Listen Up, Councilman Eugene! Neighbors Call On Lawmaker To Change Stance On Participatory Budgeting

Neighbors are now joining forces to call on Councilman Mathieu Eugene to become involved in participatory budgeting.
Neighbors are now joining forces to call on Councilman Mathieu Eugene to become involved in participatory budgeting.

A group of neighbors have a message for Councilman Mathieu Eugene: it’s time to change your stance on participatory budgeting.

The neighbors — William Cerf, Anthony Finkel, Sarah Garvey, and Carmen Mason Browne — announced at last night’s Community Board 14 meeting that their new group, named The Residents of District 40 For Participatory Budgeting, has officially launched. Now, the members are signing up other neighbors to help them push for participatory budgeting, a city program that allows residents to directly vote on $1 million to $1.5 million in projects they’d like to see funded in their Council district (so, for example, legislators have funded projects like air conditioning in schools, computers at libraries, renovations at parks, and so on).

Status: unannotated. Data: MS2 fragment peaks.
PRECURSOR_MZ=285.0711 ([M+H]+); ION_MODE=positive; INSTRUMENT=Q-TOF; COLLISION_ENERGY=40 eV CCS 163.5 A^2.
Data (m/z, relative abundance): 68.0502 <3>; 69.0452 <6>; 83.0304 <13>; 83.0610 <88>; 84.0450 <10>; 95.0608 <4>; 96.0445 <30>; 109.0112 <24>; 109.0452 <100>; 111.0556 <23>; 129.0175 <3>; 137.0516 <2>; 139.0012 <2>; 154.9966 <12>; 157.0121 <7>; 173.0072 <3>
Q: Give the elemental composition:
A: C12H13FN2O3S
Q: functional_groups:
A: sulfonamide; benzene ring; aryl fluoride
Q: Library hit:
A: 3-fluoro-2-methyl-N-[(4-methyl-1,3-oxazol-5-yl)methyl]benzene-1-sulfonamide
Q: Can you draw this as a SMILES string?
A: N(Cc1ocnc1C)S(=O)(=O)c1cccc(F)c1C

“We’re looking for people to join our team,” Browne told us after the meeting. “This really builds community.”

Participatory budgeting isn’t mandatory for City Council members, but plenty of lawmakers have jumped on board — this year, 24 Council members (nearly half of the City Council) are involved in it, including our area’s Council Members Jumaane Williams and Brad Lander.